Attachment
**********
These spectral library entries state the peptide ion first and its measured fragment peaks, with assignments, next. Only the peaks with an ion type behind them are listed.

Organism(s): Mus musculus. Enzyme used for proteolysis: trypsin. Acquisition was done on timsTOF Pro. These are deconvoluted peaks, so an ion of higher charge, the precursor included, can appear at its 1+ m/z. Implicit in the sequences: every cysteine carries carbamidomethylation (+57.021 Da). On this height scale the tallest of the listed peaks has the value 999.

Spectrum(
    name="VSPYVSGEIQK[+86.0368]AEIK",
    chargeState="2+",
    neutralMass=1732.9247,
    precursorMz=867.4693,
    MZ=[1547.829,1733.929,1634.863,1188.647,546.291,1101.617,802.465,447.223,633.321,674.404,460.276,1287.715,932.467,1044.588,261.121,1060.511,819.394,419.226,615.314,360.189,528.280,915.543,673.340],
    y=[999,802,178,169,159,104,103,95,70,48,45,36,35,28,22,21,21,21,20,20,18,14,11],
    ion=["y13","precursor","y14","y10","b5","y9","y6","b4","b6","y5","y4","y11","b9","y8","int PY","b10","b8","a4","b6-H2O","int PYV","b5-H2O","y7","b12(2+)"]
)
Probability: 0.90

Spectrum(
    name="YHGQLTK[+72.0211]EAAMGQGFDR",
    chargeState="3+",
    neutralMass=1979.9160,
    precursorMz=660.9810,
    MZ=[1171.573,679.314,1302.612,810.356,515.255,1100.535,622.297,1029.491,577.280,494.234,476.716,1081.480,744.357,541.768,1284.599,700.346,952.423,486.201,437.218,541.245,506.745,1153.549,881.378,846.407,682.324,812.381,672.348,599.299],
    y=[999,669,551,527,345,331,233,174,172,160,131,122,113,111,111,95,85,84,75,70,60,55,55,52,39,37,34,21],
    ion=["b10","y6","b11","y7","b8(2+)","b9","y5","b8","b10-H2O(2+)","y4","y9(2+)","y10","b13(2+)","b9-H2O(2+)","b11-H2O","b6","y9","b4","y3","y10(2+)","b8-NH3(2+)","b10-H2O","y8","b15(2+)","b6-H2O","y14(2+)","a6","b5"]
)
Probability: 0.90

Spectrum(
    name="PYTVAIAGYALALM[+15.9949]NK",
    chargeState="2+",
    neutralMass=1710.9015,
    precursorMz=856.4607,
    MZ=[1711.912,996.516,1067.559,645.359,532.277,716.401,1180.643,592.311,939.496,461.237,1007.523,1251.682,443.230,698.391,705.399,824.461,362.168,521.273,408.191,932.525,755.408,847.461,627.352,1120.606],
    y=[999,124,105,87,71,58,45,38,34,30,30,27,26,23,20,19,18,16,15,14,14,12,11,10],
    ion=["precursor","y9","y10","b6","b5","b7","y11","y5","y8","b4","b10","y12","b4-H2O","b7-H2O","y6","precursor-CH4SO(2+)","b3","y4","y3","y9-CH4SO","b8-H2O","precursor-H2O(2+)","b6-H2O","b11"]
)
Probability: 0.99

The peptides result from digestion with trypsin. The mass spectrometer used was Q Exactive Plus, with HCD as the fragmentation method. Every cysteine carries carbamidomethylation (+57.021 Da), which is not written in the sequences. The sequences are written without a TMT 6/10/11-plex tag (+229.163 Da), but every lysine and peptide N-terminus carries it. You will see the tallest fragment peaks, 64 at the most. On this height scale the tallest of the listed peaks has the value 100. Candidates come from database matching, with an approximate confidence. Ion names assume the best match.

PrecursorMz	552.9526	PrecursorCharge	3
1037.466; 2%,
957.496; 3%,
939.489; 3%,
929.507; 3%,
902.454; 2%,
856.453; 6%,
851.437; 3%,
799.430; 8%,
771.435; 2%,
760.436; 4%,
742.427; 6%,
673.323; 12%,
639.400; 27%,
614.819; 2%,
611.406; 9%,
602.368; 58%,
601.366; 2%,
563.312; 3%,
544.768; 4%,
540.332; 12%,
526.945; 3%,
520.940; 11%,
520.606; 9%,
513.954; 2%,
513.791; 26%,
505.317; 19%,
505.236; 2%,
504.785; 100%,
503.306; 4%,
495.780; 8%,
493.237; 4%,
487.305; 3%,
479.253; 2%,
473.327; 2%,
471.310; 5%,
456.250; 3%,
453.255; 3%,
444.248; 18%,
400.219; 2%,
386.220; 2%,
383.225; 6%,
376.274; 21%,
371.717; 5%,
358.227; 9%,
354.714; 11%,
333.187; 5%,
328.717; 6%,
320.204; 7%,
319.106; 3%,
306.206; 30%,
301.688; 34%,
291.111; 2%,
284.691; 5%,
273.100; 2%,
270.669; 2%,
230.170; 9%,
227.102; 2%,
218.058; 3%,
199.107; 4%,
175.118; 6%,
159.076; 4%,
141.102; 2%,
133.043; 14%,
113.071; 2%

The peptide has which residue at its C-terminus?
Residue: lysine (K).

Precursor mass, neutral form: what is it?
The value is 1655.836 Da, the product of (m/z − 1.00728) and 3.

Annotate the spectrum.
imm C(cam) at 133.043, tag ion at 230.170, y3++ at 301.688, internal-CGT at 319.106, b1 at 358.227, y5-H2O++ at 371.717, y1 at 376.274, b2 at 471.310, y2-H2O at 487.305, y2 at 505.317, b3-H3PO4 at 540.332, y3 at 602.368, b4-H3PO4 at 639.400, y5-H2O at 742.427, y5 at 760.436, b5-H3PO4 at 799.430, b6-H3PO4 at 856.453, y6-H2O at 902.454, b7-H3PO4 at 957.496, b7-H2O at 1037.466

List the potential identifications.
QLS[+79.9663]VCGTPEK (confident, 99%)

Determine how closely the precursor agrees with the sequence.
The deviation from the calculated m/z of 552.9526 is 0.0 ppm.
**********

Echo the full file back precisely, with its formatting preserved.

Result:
These spectral library entries state the peptide ion first and its measured fragment peaks, with assignments, next. Only the peaks with an ion type behind them are listed.

Organism(s): Mus musculus. Enzyme used for proteolysis: trypsin. Acquisition was done on timsTOF Pro. These are deconvoluted peaks, so an ion of higher charge, the precursor included, can appear at its 1+ m/z. Implicit in the sequences: every cysteine carries carbamidomethylation (+57.021 Da). On this height scale the tallest of the listed peaks has the value 999.

Spectrum(
    name="VSPYVSGEIQK[+86.0368]AEIK",
    chargeState="2+",
    neutralMass=1732.9247,
    precursorMz=867.4693,
    MZ=[1547.829,1733.929,1634.863,1188.647,546.291,1101.617,802.465,447.223,633.321,674.404,460.276,1287.715,932.467,1044.588,261.121,1060.511,819.394,419.226,615.314,360.189,528.280,915.543,673.340],
    y=[999,802,178,169,159,104,103,95,70,48,45,36,35,28,22,21,21,21,20,20,18,14,11],
    ion=["y13","precursor","y14","y10","b5","y9","y6","b4","b6","y5","y4","y11","b9","y8","int PY","b10","b8","a4","b6-H2O","int PYV","b5-H2O","y7","b12(2+)"]
)
Probability: 0.90

Spectrum(
    name="YHGQLTK[+72.0211]EAAMGQGFDR",
    chargeState="3+",
    neutralMass=1979.9160,
    precursorMz=660.9810,
    MZ=[1171.573,679.314,1302.612,810.356,515.255,1100.535,622.297,1029.491,577.280,494.234,476.716,1081.480,744.357,541.768,1284.599,700.346,952.423,486.201,437.218,541.245,506.745,1153.549,881.378,846.407,682.324,812.381,672.348,599.299],
    y=[999,669,551,527,345,331,233,174,172,160,131,122,113,111,111,95,85,84,75,70,60,55,55,52,39,37,34,21],
    ion=["b10","y6","b11","y7","b8(2+)","b9","y5","b8","b10-H2O(2+)","y4","y9(2+)","y10","b13(2+)","b9-H2O(2+)","b11-H2O","b6","y9","b4","y3","y10(2+)","b8-NH3(2+)","b10-H2O","y8","b15(2+)","b6-H2O","y14(2+)","a6","b5"]
)
Probability: 0.90

Spectrum(
    name="PYTVAIAGYALALM[+15.9949]NK",
    chargeState="2+",
    neutralMass=1710.9015,
    precursorMz=856.4607,
    MZ=[1711.912,996.516,1067.559,645.359,532.277,716.401,1180.643,592.311,939.496,461.237,1007.523,1251.682,443.230,698.391,705.399,824.461,362.168,521.273,408.191,932.525,755.408,847.461,627.352,1120.606],
    y=[999,124,105,87,71,58,45,38,34,30,30,27,26,23,20,19,18,16,15,14,14,12,11,10],
    ion=["precursor","y9","y10","b6","b5","b7","y11","y5","y8","b4","b10","y12","b4-H2O","b7-H2O","y6","precursor-CH4SO(2+)","b3","y4","y3","y9-CH4SO","b8-H2O","precursor-H2O(2+)","b6-H2O","b11"]
)
Probability: 0.99

The peptides result from digestion with trypsin. The mass spectrometer used was Q Exactive Plus, with HCD as the fragmentation method. Every cysteine carries carbamidomethylation (+57.021 Da), which is not written in the sequences. The sequences are written without a TMT 6/10/11-plex tag (+229.163 Da), but every lysine and peptide N-terminus carries it. You will see the tallest fragment peaks, 64 at the most. On this height scale the tallest of the listed peaks has the value 100. Candidates come from database matching, with an approximate confidence. Ion names assume the best match.

PrecursorMz	552.9526	PrecursorCharge	3
1037.466; 2%,
957.496; 3%,
939.489; 3%,
929.507; 3%,
902.454; 2%,
856.453; 6%,
851.437; 3%,
799.430; 8%,
771.435; 2%,
760.436; 4%,
742.427; 6%,
673.323; 12%,
639.400; 27%,
614.819; 2%,
611.406; 9%,
602.368; 58%,
601.366; 2%,
563.312; 3%,
544.768; 4%,
540.332; 12%,
526.945; 3%,
520.940; 11%,
520.606; 9%,
513.954; 2%,
513.791; 26%,
505.317; 19%,
505.236; 2%,
504.785; 100%,
503.306; 4%,
495.780; 8%,
493.237; 4%,
487.305; 3%,
479.253; 2%,
473.327; 2%,
471.310; 5%,
456.250; 3%,
453.255; 3%,
444.248; 18%,
400.219; 2%,
386.220; 2%,
383.225; 6%,
376.274; 21%,
371.717; 5%,
358.227; 9%,
354.714; 11%,
333.187; 5%,
328.717; 6%,
320.204; 7%,
319.106; 3%,
306.206; 30%,
301.688; 34%,
291.111; 2%,
284.691; 5%,
273.100; 2%,
270.669; 2%,
230.170; 9%,
227.102; 2%,
218.058; 3%,
199.107; 4%,
175.118; 6%,
159.076; 4%,
141.102; 2%,
133.043; 14%,
113.071; 2%

The peptide has which residue at its C-terminus?
Residue: lysine (K).

Precursor mass, neutral form: what is it?
The value is 1655.836 Da, the product of (m/z − 1.00728) and 3.

Annotate the spectrum.
imm C(cam) at 133.043, tag ion at 230.170, y3++ at 301.688, internal-CGT at 319.106, b1 at 358.227, y5-H2O++ at 371.717, y1 at 376.274, b2 at 471.310, y2-H2O at 487.305, y2 at 505.317, b3-H3PO4 at 540.332, y3 at 602.368, b4-H3PO4 at 639.400, y5-H2O at 742.427, y5 at 760.436, b5-H3PO4 at 799.430, b6-H3PO4 at 856.453, y6-H2O at 902.454, b7-H3PO4 at 957.496, b7-H2O at 1037.466

List the potential identifications.
QLS[+79.9663]VCGTPEK (confident, 99%)

Determine how closely the precursor agrees with the sequence.
The deviation from the calculated m/z of 552.9526 is 0.0 ppm.